Thursday, August 18, 2011

Bad boys, bad boys....

Last night as we sat around the table, Steven was thinking about the conversation he had just had, moments before, with my sister.

A person from my husband's past had sent Sarah with a message for my husband.

The message was, "No hard feelings....?" along with the sentiment that he thought that Steven was a really great guy-despite their history.  He was, after all, just doing his job.

Apparently the conversation with my sister fueled Steven's need to take the opportunity to "share" (ahem) with our children.

As he turned on his storytelling voice, the kids' ears perked up, sure that this would be worth every ounce of their attention.

They weren't wrong.

"Kids, I have a story to tell you."

"You know how on the Dukes of Hazzard... (OK.  I am pressing the "pause" button now.  Before I continue I would like to say that I think that every half-way decent parent knows that general parenting guidelines, or life lessons, are probably NOT found on  The Dukes of Hazzard.   Or are they?  Anyway. Rewind.)

You know how on the Dukes of Hazzard the Duke boys are always running from the cops?  Well, one time, I ran from the cops too."

The kids eyes were wide and L's held a twinkle that made me think that she was admiring her father even more and B's mind was racing wondering if somehow, someway, this would trickle down and go on his record.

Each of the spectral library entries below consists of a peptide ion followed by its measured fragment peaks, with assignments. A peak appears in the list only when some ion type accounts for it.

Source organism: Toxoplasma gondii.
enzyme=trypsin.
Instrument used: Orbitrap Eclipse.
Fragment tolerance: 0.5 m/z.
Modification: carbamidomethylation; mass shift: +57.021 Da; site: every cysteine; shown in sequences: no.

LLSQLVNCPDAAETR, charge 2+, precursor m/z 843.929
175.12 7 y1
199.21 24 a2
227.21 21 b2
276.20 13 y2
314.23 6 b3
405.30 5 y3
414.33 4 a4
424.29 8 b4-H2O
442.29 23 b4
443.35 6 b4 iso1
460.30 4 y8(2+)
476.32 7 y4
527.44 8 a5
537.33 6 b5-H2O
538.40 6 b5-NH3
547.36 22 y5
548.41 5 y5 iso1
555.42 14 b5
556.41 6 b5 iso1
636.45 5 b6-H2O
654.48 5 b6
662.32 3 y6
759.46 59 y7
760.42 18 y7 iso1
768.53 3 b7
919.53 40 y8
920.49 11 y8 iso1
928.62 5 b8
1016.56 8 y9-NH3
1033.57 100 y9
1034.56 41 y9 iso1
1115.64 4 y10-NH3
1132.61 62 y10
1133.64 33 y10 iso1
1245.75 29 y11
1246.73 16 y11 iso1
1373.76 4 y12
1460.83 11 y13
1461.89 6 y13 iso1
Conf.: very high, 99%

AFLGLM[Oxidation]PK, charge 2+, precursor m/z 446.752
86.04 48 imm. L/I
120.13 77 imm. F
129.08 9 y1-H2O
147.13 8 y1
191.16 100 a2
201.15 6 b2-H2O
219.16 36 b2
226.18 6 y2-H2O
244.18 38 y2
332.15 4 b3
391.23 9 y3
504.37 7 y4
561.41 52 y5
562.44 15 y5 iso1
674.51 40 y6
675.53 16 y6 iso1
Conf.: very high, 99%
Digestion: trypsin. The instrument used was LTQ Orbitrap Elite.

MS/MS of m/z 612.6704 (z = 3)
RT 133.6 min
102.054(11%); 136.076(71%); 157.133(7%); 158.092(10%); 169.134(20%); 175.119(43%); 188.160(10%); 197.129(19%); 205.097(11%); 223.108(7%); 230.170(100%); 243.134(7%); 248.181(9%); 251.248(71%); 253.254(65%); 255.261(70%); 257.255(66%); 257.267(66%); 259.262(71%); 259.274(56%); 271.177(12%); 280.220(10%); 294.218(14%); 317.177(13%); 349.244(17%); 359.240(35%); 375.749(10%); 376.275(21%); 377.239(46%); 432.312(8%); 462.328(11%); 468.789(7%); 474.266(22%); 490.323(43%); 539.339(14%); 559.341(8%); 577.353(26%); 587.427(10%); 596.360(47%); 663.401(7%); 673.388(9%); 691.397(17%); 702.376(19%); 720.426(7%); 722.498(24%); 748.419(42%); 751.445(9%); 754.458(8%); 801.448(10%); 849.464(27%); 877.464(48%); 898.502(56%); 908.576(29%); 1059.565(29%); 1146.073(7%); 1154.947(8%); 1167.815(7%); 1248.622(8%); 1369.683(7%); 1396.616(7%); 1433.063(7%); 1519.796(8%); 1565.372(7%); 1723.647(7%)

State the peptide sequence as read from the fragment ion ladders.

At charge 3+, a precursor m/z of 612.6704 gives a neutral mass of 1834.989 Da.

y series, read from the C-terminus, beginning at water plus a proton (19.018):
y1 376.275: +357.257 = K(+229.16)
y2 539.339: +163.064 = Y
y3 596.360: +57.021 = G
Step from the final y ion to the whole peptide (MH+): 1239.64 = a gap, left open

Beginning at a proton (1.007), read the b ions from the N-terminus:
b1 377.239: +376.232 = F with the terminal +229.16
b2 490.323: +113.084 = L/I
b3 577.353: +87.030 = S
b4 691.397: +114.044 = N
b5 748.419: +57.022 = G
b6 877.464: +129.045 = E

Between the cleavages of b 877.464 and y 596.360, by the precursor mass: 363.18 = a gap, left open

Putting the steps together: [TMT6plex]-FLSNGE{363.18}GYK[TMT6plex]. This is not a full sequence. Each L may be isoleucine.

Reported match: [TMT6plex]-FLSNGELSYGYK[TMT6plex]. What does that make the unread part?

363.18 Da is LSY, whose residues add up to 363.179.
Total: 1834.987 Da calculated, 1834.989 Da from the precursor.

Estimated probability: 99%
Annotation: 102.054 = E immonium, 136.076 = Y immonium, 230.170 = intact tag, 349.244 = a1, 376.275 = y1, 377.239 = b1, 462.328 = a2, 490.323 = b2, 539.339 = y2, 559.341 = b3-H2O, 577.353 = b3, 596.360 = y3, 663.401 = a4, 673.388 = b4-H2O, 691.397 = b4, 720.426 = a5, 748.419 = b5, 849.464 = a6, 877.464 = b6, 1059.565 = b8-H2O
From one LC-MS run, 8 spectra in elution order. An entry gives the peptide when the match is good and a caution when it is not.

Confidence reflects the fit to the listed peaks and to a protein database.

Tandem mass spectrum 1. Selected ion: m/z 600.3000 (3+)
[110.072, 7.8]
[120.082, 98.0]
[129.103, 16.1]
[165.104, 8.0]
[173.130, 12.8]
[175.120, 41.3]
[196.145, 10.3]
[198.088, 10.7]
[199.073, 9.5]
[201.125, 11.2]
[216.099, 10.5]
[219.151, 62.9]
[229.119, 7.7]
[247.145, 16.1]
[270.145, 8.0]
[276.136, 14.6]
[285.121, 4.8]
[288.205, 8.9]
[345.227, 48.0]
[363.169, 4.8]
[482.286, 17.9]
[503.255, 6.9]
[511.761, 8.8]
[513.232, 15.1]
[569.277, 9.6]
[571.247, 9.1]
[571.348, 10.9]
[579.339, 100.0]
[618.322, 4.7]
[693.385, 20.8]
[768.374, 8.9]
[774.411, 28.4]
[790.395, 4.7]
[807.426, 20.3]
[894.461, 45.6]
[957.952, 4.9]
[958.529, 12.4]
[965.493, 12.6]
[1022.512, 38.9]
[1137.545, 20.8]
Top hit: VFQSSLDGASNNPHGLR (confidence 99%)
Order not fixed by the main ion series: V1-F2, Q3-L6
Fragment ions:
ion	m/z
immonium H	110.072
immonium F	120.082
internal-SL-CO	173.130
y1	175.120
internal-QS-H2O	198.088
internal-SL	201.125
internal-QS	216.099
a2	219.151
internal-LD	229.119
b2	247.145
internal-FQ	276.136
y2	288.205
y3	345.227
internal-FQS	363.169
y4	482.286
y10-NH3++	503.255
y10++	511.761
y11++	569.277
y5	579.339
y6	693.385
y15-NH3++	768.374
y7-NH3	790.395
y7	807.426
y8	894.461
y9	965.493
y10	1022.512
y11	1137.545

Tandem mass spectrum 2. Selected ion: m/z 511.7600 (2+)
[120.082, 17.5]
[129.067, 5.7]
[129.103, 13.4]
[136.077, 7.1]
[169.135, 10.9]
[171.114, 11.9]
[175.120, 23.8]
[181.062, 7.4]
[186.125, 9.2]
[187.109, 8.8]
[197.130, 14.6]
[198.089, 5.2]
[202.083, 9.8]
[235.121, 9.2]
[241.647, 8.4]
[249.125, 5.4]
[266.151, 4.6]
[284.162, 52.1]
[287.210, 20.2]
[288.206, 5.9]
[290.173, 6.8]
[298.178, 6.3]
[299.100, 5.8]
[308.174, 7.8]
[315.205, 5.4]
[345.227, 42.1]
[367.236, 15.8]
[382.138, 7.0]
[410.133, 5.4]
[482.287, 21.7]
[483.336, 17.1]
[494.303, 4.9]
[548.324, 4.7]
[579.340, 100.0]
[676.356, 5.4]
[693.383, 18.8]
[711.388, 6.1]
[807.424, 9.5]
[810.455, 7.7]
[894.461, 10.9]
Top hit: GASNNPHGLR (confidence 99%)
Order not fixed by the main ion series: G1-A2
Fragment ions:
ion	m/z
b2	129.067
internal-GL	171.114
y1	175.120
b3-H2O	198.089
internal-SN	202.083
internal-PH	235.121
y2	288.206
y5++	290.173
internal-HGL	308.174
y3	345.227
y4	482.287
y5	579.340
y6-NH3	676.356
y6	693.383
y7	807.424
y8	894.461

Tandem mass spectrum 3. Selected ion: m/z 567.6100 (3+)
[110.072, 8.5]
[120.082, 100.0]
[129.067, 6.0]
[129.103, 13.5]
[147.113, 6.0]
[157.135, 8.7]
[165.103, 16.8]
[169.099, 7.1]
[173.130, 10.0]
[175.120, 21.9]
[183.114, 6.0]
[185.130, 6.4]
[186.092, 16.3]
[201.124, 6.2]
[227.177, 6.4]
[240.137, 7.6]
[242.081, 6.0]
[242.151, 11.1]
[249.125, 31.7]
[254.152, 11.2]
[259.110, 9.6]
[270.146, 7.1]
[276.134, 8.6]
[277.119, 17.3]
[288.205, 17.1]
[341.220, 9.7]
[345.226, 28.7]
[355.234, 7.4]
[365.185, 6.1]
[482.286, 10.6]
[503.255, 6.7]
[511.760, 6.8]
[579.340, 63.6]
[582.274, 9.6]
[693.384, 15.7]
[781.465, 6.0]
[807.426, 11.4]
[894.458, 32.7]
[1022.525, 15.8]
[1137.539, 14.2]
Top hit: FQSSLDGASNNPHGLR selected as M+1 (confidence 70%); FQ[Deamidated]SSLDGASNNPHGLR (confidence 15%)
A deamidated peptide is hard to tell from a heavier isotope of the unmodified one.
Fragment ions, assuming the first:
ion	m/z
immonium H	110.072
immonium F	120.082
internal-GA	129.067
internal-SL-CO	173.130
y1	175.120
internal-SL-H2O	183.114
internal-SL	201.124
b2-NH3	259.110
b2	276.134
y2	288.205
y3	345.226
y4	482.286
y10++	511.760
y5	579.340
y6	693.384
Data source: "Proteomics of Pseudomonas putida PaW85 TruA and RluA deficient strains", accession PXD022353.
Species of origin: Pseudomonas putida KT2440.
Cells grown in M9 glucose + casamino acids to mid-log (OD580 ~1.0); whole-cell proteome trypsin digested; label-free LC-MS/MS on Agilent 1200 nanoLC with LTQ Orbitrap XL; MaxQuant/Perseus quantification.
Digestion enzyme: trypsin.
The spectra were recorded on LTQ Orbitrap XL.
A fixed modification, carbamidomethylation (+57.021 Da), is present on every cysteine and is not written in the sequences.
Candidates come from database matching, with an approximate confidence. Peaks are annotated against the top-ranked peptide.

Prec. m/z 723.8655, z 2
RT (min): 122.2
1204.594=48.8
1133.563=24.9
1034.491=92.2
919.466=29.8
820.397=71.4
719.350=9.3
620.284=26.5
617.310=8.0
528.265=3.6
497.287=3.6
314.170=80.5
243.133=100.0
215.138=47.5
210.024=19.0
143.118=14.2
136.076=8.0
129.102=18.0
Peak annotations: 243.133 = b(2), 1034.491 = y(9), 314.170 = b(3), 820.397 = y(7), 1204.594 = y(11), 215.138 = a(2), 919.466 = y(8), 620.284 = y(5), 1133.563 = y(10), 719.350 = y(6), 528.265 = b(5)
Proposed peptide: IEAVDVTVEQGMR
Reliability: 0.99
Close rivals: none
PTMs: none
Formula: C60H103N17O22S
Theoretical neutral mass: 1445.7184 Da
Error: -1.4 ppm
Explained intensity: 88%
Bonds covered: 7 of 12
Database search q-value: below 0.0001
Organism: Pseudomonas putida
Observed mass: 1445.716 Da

Steven continued on....

"You see, once when I was 16 or 17..."

I cleared my throat, looked at the kids and dryly gave them the facts... "He was 21 or 22."

"Oh?  Really?"

"Really."
 
"Oh, OK.  So once when I was 21 or 22 I was riding my four-wheeler from my house where I lived with my parents, to your Mi Mi and Pa Pa's house where your mama lived.  We were dating and it was only about 2 miles away so I rode my four-wheeler down to see her.  I did it all the time...."

B said, "yeah...cause it's in the country!".

Steven looked at him and laughed and said, "Exactly.  It's the country.  And I rode my four-wheeler all the time.  It's just what I did."

At that moment I felt the need to interject the fact that, ".....but it WAS, and is, against the law..."